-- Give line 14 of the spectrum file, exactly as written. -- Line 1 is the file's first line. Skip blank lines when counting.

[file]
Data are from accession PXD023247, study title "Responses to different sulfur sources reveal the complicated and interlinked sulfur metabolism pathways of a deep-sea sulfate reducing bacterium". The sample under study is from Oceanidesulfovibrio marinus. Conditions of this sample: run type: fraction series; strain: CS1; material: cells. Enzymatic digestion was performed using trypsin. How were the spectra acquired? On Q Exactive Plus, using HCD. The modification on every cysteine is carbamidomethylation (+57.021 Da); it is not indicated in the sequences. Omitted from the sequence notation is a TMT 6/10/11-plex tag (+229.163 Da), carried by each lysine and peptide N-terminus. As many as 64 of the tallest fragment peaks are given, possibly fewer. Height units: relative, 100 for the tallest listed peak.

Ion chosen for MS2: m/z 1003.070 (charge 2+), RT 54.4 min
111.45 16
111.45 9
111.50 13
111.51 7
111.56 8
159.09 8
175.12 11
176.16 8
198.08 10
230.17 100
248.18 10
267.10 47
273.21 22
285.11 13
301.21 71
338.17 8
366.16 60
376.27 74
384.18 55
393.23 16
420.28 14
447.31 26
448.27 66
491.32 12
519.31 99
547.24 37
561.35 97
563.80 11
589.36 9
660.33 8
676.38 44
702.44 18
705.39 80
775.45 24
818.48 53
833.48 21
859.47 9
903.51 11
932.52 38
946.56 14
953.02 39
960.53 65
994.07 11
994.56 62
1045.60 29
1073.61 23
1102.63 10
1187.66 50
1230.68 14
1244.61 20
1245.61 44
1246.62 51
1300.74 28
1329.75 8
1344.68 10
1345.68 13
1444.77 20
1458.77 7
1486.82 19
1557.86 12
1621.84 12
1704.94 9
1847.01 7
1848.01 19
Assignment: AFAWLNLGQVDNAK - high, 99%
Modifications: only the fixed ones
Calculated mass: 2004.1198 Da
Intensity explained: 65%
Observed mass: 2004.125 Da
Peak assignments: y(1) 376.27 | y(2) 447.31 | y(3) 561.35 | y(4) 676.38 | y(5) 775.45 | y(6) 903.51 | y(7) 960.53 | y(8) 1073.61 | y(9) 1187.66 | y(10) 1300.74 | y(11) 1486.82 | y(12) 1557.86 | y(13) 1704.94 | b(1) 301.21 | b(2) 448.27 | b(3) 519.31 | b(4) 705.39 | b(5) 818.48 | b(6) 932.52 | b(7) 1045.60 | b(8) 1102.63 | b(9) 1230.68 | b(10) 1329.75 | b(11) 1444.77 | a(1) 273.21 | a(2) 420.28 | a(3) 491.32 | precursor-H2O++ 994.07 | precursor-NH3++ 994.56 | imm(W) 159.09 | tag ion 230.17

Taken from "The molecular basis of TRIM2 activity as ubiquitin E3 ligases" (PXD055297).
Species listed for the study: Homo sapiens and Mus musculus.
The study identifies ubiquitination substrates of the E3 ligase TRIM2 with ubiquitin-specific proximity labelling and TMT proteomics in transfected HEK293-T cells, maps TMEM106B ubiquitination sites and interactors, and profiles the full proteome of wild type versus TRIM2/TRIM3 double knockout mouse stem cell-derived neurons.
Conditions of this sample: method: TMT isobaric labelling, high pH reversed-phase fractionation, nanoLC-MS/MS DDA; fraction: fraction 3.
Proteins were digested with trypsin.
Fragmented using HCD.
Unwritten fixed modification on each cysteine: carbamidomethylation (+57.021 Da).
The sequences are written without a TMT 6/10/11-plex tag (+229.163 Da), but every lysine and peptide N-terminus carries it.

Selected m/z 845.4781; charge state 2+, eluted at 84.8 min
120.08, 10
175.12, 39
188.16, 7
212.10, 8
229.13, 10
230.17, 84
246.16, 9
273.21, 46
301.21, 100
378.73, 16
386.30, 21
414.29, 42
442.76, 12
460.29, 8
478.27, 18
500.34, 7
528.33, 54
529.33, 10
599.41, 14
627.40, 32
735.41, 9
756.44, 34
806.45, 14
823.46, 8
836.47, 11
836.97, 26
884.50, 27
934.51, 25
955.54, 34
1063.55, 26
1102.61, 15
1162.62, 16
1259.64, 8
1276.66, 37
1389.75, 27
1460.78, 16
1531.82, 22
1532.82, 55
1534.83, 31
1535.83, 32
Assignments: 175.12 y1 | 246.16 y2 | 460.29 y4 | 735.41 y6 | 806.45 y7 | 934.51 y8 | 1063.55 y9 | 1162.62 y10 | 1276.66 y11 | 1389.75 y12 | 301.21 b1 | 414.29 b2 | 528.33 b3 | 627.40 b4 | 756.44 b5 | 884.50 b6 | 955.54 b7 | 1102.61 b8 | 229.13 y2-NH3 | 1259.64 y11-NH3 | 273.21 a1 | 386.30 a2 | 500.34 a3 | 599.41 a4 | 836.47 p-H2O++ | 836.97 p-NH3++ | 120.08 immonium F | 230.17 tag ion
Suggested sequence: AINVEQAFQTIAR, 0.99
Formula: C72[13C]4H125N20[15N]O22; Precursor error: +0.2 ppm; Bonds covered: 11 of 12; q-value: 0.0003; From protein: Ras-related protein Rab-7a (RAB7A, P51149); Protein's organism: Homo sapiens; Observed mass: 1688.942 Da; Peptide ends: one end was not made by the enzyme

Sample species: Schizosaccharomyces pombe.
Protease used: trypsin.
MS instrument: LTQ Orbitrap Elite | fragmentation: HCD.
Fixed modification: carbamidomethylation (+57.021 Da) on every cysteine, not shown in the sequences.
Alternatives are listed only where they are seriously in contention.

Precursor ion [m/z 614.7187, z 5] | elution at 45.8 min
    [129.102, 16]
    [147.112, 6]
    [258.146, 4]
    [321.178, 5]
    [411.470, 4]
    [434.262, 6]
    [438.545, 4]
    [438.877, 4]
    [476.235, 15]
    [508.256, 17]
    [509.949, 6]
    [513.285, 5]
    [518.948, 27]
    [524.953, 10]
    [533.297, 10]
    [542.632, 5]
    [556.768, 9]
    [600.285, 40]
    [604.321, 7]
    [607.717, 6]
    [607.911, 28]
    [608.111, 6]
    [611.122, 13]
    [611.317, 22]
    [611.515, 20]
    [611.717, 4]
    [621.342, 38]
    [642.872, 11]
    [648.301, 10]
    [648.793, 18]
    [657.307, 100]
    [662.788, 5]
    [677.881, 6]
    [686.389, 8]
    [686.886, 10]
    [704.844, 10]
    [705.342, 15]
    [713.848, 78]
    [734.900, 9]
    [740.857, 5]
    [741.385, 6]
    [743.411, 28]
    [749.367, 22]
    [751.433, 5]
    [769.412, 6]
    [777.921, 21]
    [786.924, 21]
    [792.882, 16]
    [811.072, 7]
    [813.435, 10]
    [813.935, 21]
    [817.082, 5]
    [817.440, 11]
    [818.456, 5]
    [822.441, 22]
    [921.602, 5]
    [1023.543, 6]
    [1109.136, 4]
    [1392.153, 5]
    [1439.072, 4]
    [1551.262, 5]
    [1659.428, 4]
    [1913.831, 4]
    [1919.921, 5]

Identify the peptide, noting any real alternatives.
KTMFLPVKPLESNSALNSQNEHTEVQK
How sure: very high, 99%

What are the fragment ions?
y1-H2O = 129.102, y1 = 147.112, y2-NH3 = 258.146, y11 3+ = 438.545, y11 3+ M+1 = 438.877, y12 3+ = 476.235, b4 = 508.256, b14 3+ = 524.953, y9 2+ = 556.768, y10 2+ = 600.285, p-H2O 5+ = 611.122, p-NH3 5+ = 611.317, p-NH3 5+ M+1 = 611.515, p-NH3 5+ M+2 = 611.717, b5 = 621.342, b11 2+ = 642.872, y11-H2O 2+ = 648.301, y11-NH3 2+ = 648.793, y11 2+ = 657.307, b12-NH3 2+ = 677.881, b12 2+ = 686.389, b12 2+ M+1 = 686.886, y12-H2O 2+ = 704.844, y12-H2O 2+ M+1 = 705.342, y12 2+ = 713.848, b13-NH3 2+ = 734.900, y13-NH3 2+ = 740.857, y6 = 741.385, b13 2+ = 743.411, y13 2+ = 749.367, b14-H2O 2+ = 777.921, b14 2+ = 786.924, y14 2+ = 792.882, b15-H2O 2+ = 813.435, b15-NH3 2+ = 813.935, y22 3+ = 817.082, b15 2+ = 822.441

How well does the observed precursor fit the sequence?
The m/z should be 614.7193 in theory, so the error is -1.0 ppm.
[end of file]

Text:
267.10 47